It’s day one at the Oregon Christian Writers’ conference, and we’re already worn out. I say “we,” because Danny’s here running around, running sound and pretty much anything with wires. It's great fun because we're equally tired, and equally loopy.
I love the conferences because it's like summer camp for writers. Most of us are slightly odd ducks, so you get a group of us together making bad writing-related puns and exchanging rejection stories.
There is much conversation over what editors are looking for. Most of us want to know what those elusive editors are looking for, even though I think, subconsciously, we just want them to be looking for us. We don't want to conform to what they're looking for.
The big topic this year is over the Amish: everyone wants Amish. Those of us who write contemporary fiction lament over the fact that what we write just isn't selling. It's hard to remember sometimes that even Christian publishing is a business. Publishers want to acquire books that will sell. Nobody wants unsold books to be recycled into toilet paper. Nobody wants to be responsible for producing a book that will run a deficit.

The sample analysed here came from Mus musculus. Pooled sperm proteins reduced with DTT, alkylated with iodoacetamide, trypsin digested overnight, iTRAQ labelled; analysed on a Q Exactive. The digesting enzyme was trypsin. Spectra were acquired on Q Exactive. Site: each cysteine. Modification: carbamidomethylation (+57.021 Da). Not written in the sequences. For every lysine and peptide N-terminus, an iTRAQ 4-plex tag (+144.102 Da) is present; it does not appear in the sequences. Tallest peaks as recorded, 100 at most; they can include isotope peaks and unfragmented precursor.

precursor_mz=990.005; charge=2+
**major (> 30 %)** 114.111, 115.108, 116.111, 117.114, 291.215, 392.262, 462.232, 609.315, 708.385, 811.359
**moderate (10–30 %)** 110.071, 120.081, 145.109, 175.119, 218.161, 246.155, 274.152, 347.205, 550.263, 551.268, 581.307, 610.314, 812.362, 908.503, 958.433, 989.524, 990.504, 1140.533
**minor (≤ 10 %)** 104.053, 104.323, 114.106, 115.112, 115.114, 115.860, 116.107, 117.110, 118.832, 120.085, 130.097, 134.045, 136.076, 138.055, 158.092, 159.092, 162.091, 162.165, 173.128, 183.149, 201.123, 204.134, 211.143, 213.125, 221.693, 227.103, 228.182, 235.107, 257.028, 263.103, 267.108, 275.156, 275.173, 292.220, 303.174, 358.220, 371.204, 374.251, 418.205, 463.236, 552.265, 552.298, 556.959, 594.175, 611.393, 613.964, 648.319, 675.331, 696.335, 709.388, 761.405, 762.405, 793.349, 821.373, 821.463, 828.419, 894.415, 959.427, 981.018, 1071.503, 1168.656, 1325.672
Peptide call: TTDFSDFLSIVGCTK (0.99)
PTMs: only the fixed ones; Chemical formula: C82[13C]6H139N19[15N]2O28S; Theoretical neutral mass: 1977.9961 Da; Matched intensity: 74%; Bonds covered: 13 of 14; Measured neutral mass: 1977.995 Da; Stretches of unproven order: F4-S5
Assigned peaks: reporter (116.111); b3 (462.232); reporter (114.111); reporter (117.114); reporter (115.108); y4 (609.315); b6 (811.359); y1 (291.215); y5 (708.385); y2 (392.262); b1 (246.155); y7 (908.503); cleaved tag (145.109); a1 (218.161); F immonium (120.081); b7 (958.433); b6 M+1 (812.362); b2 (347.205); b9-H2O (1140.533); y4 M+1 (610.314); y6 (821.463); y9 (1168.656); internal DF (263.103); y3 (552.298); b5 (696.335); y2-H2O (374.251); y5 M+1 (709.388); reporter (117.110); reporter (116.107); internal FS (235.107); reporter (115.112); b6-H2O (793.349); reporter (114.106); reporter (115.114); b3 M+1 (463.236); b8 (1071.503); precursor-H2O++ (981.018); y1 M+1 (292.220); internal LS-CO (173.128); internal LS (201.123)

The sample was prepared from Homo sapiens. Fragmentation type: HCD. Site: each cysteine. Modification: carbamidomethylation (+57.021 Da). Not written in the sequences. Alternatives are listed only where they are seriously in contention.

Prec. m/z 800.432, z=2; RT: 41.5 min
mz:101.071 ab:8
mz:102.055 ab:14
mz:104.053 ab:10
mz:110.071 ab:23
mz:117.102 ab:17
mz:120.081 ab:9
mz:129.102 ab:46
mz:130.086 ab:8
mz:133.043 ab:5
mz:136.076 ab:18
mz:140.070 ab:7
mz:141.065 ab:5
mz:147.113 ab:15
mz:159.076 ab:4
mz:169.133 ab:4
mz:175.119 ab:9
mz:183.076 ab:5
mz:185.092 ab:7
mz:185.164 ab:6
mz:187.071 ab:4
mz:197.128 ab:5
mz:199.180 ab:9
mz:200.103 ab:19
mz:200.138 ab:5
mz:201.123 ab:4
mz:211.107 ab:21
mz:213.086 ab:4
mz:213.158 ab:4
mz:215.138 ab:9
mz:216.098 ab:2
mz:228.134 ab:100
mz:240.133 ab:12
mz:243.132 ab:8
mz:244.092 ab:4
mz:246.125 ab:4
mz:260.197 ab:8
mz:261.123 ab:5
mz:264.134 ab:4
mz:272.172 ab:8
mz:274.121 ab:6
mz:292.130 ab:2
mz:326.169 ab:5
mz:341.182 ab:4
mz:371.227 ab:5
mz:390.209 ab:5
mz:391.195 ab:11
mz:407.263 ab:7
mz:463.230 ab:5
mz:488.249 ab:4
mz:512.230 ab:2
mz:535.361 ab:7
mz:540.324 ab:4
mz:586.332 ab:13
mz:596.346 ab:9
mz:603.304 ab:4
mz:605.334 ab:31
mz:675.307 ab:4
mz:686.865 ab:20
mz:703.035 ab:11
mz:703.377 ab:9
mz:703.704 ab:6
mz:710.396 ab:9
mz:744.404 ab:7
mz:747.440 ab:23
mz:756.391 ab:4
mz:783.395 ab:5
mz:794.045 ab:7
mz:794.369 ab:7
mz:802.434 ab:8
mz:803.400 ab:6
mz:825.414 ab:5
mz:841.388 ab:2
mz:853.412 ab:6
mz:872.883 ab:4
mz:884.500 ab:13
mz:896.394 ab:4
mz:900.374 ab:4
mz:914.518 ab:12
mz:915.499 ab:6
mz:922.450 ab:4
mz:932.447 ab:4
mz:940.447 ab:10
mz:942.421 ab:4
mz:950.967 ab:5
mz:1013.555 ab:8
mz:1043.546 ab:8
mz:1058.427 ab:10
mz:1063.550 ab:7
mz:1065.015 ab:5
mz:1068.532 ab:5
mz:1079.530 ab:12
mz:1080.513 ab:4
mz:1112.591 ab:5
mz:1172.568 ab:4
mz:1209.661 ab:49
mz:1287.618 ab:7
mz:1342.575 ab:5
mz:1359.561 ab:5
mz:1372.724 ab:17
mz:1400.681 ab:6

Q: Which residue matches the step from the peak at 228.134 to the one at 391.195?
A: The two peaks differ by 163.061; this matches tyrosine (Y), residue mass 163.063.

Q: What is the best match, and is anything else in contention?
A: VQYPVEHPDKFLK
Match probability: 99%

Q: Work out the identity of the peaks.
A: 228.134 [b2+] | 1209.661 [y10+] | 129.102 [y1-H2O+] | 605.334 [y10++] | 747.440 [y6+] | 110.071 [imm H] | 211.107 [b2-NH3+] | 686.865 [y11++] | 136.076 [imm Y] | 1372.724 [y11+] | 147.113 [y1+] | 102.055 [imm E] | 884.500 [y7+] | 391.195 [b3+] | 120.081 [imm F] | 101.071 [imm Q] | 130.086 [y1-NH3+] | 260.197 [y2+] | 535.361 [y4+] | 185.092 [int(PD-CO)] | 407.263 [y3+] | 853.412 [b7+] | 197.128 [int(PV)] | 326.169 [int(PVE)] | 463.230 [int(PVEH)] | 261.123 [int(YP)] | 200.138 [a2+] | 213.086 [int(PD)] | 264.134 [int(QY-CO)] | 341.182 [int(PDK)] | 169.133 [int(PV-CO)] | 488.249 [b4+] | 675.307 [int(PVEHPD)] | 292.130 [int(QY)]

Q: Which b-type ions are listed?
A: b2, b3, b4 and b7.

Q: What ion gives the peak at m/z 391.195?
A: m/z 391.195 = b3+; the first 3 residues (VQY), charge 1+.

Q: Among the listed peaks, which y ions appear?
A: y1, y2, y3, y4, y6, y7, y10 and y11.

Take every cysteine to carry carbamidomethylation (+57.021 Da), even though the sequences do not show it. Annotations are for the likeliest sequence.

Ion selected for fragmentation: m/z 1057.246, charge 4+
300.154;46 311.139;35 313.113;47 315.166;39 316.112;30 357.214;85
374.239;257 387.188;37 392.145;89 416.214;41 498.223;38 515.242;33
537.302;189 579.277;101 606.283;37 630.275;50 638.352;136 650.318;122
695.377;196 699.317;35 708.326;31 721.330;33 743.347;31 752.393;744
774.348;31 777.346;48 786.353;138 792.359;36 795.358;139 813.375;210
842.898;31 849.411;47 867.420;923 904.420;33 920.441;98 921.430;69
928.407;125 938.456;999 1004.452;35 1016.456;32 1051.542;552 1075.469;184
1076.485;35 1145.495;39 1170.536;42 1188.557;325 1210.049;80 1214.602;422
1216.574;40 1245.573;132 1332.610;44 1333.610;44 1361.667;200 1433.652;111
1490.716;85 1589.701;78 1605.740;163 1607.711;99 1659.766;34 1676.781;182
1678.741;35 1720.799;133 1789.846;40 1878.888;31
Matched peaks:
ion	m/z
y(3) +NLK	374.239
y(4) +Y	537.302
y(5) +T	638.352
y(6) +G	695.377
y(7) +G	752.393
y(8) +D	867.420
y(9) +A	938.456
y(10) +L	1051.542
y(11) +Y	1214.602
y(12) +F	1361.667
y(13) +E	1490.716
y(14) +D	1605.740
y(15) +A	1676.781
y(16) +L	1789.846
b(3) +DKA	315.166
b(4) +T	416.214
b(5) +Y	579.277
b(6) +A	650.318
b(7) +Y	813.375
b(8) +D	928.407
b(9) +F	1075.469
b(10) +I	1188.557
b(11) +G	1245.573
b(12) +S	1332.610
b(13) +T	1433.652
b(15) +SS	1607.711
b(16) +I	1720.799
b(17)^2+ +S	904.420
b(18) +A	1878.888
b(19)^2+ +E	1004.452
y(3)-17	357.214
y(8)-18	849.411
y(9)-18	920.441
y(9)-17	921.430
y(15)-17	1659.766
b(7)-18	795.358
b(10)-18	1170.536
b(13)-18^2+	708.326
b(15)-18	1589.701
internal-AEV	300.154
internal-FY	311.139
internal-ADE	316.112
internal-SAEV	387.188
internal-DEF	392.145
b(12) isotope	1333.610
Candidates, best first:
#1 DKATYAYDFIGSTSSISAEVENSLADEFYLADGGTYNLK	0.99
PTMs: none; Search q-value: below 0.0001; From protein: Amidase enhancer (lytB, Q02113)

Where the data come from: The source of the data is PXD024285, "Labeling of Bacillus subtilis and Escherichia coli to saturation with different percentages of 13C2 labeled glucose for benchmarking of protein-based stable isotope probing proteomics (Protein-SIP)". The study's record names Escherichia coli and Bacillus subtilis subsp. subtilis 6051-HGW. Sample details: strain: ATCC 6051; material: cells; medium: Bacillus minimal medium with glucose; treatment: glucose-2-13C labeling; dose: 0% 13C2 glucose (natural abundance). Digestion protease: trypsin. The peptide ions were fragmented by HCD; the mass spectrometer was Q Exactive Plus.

The publishing industry is not unlike Hollywood; if they find something that sells, they'll make a lot of us. And while that may irritate the creative at heart, we do have to realize it's good business practice.
The question creatives have to ask themselves is, "how creative am I?" Are we creative enough to write salable books? Are we capable of crafting stories that follow the trends, in order to avoid a toilet paper future?
Will the Amish trend blow over? You bet your buggy. Will it blow over before new Amish acquisitions are released? Yeah, probably. Which is why it's important to write stories that supercede trend. Stories that may involve quilting and buggies but also tell a solid story in an unexpected way.
I know for me, Plain Jane will not be the only book I write. There will be more. And it won't be all Amish all the time. Next year, there will be a new "Amish."
Aliens, probably. But we'll see.